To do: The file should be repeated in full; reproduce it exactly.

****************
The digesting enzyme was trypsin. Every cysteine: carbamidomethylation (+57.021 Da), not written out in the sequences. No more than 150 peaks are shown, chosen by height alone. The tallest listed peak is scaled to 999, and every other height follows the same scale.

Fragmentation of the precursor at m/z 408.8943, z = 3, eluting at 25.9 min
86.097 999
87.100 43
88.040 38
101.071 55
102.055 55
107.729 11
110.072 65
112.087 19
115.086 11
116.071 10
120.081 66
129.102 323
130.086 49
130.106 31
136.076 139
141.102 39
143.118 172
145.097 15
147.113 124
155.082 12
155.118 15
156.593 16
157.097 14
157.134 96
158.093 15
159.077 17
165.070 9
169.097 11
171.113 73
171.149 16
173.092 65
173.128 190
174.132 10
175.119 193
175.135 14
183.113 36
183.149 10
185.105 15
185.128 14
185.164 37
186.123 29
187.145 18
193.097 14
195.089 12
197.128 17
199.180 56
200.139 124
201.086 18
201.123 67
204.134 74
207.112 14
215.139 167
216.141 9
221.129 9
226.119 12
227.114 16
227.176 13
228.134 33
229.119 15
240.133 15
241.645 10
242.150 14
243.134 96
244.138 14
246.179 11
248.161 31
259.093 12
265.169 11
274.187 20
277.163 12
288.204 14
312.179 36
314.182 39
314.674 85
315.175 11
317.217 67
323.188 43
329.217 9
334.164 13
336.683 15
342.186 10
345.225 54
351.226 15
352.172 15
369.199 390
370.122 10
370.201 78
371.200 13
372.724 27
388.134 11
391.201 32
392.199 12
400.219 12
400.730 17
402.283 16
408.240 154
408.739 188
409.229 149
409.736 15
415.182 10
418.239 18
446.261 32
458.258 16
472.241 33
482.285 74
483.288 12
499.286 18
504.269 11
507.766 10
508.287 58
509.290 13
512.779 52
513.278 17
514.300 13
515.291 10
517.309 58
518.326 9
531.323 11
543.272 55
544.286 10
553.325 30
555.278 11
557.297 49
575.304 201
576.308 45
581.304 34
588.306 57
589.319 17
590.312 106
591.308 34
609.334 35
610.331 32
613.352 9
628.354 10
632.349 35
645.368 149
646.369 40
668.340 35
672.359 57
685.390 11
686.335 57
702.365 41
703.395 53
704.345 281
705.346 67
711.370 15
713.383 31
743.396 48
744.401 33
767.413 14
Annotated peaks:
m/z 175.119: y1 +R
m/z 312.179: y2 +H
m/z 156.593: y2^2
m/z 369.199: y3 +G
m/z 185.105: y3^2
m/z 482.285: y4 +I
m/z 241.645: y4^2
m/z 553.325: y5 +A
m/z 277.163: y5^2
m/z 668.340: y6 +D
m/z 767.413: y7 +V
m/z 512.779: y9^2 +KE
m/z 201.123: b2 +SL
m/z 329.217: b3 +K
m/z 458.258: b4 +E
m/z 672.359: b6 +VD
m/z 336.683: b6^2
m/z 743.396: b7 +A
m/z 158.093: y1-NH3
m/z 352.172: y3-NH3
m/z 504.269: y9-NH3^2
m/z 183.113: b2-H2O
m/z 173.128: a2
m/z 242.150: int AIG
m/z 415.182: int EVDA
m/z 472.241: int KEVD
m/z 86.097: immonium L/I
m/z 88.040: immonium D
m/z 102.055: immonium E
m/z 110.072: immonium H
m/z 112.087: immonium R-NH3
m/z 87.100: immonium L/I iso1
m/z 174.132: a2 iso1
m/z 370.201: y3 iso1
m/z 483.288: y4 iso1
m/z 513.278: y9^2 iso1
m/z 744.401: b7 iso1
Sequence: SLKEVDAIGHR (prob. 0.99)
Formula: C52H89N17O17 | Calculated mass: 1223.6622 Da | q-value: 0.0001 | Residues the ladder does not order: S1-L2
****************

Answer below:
The digesting enzyme was trypsin. Every cysteine: carbamidomethylation (+57.021 Da), not written out in the sequences. No more than 150 peaks are shown, chosen by height alone. The tallest listed peak is scaled to 999, and every other height follows the same scale.

Fragmentation of the precursor at m/z 408.8943, z = 3, eluting at 25.9 min
86.097 999
87.100 43
88.040 38
101.071 55
102.055 55
107.729 11
110.072 65
112.087 19
115.086 11
116.071 10
120.081 66
129.102 323
130.086 49
130.106 31
136.076 139
141.102 39
143.118 172
145.097 15
147.113 124
155.082 12
155.118 15
156.593 16
157.097 14
157.134 96
158.093 15
159.077 17
165.070 9
169.097 11
171.113 73
171.149 16
173.092 65
173.128 190
174.132 10
175.119 193
175.135 14
183.113 36
183.149 10
185.105 15
185.128 14
185.164 37
186.123 29
187.145 18
193.097 14
195.089 12
197.128 17
199.180 56
200.139 124
201.086 18
201.123 67
204.134 74
207.112 14
215.139 167
216.141 9
221.129 9
226.119 12
227.114 16
227.176 13
228.134 33
229.119 15
240.133 15
241.645 10
242.150 14
243.134 96
244.138 14
246.179 11
248.161 31
259.093 12
265.169 11
274.187 20
277.163 12
288.204 14
312.179 36
314.182 39
314.674 85
315.175 11
317.217 67
323.188 43
329.217 9
334.164 13
336.683 15
342.186 10
345.225 54
351.226 15
352.172 15
369.199 390
370.122 10
370.201 78
371.200 13
372.724 27
388.134 11
391.201 32
392.199 12
400.219 12
400.730 17
402.283 16
408.240 154
408.739 188
409.229 149
409.736 15
415.182 10
418.239 18
446.261 32
458.258 16
472.241 33
482.285 74
483.288 12
499.286 18
504.269 11
507.766 10
508.287 58
509.290 13
512.779 52
513.278 17
514.300 13
515.291 10
517.309 58
518.326 9
531.323 11
543.272 55
544.286 10
553.325 30
555.278 11
557.297 49
575.304 201
576.308 45
581.304 34
588.306 57
589.319 17
590.312 106
591.308 34
609.334 35
610.331 32
613.352 9
628.354 10
632.349 35
645.368 149
646.369 40
668.340 35
672.359 57
685.390 11
686.335 57
702.365 41
703.395 53
704.345 281
705.346 67
711.370 15
713.383 31
743.396 48
744.401 33
767.413 14
Annotated peaks:
m/z 175.119: y1 +R
m/z 312.179: y2 +H
m/z 156.593: y2^2
m/z 369.199: y3 +G
m/z 185.105: y3^2
m/z 482.285: y4 +I
m/z 241.645: y4^2
m/z 553.325: y5 +A
m/z 277.163: y5^2
m/z 668.340: y6 +D
m/z 767.413: y7 +V
m/z 512.779: y9^2 +KE
m/z 201.123: b2 +SL
m/z 329.217: b3 +K
m/z 458.258: b4 +E
m/z 672.359: b6 +VD
m/z 336.683: b6^2
m/z 743.396: b7 +A
m/z 158.093: y1-NH3
m/z 352.172: y3-NH3
m/z 504.269: y9-NH3^2
m/z 183.113: b2-H2O
m/z 173.128: a2
m/z 242.150: int AIG
m/z 415.182: int EVDA
m/z 472.241: int KEVD
m/z 86.097: immonium L/I
m/z 88.040: immonium D
m/z 102.055: immonium E
m/z 110.072: immonium H
m/z 112.087: immonium R-NH3
m/z 87.100: immonium L/I iso1
m/z 174.132: a2 iso1
m/z 370.201: y3 iso1
m/z 483.288: y4 iso1
m/z 513.278: y9^2 iso1
m/z 744.401: b7 iso1
Sequence: SLKEVDAIGHR (prob. 0.99)
Formula: C52H89N17O17 | Calculated mass: 1223.6622 Da | q-value: 0.0001 | Residues the ladder does not order: S1-L2